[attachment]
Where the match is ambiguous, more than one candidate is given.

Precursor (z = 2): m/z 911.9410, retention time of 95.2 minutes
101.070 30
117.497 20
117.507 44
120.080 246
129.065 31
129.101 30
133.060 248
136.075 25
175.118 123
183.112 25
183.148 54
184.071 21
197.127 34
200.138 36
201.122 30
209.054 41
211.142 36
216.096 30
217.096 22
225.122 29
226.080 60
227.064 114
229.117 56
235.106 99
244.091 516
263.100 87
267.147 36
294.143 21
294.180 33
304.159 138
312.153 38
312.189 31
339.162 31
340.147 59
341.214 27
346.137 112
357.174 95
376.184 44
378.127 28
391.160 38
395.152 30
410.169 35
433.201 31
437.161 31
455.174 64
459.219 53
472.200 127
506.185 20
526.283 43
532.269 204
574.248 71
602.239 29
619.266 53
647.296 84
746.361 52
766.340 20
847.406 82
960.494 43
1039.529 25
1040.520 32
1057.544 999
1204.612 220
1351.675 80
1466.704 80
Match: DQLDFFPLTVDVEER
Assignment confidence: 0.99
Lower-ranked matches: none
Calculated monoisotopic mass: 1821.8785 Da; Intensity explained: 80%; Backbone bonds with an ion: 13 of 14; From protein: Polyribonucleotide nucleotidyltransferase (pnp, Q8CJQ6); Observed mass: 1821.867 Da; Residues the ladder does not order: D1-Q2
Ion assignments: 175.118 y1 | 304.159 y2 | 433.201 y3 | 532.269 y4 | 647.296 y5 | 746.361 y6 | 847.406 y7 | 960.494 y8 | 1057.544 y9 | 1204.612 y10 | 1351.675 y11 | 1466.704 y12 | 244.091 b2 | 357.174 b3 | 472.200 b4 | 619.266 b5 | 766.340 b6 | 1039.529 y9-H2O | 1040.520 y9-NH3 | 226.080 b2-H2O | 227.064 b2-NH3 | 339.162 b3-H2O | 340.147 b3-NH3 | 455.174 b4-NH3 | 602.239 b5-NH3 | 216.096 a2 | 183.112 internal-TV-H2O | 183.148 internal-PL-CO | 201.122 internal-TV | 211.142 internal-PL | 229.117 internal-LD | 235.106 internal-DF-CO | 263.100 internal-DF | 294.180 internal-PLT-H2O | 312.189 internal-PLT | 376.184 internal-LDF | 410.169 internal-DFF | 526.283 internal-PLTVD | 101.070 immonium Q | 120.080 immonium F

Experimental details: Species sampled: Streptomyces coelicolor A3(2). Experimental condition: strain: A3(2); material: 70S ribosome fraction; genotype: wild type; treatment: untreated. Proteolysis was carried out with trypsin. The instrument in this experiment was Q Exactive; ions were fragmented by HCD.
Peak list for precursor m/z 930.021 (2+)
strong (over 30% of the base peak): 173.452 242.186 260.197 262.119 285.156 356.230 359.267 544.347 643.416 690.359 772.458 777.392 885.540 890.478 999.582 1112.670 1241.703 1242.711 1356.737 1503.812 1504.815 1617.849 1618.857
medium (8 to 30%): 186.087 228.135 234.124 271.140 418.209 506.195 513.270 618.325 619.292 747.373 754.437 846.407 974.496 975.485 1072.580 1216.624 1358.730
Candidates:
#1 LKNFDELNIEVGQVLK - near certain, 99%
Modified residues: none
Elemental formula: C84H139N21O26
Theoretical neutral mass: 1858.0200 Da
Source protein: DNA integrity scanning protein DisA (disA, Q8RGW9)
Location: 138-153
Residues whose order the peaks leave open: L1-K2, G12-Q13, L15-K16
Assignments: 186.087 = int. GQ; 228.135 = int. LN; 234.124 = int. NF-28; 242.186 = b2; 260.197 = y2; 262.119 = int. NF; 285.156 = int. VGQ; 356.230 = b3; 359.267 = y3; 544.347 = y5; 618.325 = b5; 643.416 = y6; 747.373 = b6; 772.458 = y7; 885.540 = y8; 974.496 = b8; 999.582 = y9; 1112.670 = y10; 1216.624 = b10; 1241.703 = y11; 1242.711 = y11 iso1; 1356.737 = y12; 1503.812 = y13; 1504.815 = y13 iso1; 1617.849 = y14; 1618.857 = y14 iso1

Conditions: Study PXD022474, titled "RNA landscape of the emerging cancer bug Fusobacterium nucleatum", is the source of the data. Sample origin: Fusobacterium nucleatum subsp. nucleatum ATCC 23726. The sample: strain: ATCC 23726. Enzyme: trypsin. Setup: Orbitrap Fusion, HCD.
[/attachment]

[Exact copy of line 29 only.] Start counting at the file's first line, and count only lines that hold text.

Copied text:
267.147 36